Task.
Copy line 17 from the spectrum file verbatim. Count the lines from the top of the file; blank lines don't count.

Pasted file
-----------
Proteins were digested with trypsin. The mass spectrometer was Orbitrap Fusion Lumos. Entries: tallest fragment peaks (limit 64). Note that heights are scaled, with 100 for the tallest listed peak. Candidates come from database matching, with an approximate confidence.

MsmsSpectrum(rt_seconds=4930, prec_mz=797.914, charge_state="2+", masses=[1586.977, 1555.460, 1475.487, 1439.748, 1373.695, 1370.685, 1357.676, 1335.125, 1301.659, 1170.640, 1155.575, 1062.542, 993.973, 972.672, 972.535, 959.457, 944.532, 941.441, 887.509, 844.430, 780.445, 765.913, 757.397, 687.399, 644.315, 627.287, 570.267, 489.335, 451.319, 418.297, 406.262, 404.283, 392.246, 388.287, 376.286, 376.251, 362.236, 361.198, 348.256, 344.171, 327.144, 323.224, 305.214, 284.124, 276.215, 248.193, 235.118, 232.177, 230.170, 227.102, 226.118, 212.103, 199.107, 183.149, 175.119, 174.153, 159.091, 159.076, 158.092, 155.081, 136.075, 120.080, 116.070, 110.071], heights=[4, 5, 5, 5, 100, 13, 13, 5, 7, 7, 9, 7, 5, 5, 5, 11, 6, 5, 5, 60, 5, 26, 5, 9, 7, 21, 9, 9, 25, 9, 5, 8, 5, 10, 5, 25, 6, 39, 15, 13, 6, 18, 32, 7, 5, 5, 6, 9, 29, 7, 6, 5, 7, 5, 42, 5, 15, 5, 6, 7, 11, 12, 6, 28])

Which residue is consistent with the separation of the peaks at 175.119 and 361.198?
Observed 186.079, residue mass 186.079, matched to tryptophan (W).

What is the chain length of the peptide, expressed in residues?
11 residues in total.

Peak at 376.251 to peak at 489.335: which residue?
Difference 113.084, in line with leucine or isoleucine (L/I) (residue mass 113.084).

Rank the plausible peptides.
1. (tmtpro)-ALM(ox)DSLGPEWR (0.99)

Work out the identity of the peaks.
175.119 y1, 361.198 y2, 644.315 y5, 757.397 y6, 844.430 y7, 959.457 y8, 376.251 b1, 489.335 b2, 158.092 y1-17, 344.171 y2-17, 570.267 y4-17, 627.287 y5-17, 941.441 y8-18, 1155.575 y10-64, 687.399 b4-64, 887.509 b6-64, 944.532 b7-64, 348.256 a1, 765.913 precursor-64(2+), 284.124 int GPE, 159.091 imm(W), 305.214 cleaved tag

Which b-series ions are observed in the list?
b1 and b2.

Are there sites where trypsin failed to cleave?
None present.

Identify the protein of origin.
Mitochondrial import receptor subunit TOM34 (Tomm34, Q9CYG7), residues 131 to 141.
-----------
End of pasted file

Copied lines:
Identify the protein of origin.